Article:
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# Repeated Subsequences

You are a treasure hunter traveling around the world. Finally, you’ve got an ancient text indicating the place where the treasure was hidden. The ancient text looks like a meaningless string of characters at first glance. Actually, the secret place is embedded as the longest repeated subsequence of the text. Well, then, what is the longest repeated subsequence of a string? First, you split the given string \textbf{S} into two parts \textbf{F }and \textbf{R}. Then, you take the longest common subsequence \textbf{L} of \textbf{F} and \textbf{R} (longest string \textbf{L} that is a subsequence of both \textbf{F} and \textbf{R}). Since there are many possible ways to split \textbf{S} into two parts, there are many possible \textbf{L}’s. The longest repeated subsequence is the longest one among them. For example, the longest repeated subsequence of "\textbf{ABCABCABAB}" is "\textbf{ABAB}", which is obtained when you split "\textbf{ABCABCABAB}" into "\textbf{ABCABC}" and "\textbf{ABAB}". Now your task is clear. Please find the longest repeated subsequence and get the hidden treasure! \InputFile The input consists of multiple data sets. Each data set comes with a single line that contains one string of up to \textbf{300}capital letters. It is guaranteed that there is at least one repeated subsequence in each string. The end of input is indicated by a line that contains "\textbf{#END}". This line should not be processed. \OutputFile For each data set, print the longest repeated subsequence on a line. If there are multiple longest subsequence, print any one of them.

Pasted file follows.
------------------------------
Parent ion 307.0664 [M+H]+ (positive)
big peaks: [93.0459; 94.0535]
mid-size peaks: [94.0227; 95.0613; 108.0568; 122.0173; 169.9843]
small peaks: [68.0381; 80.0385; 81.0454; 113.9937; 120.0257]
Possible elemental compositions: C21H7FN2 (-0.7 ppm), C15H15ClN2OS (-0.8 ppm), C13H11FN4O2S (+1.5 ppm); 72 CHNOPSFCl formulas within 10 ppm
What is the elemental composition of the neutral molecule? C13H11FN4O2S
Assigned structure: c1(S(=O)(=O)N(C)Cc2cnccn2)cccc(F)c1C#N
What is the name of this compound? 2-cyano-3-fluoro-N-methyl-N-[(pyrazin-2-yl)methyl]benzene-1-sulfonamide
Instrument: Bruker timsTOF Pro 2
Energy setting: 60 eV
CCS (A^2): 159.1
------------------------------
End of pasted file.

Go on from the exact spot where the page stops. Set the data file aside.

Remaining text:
Time limit 10 seconds
Memory limit 64 MiB
Input example #1
ABCABCABAB
ZZZZZZZZZZZZ
#END

Output example #1
ABAB
ZZZZZZ

Source ACM-ICPC Japan Alumni Group Summer Camp 2007, Day 2, Tokyo, Japan, 2007-09-23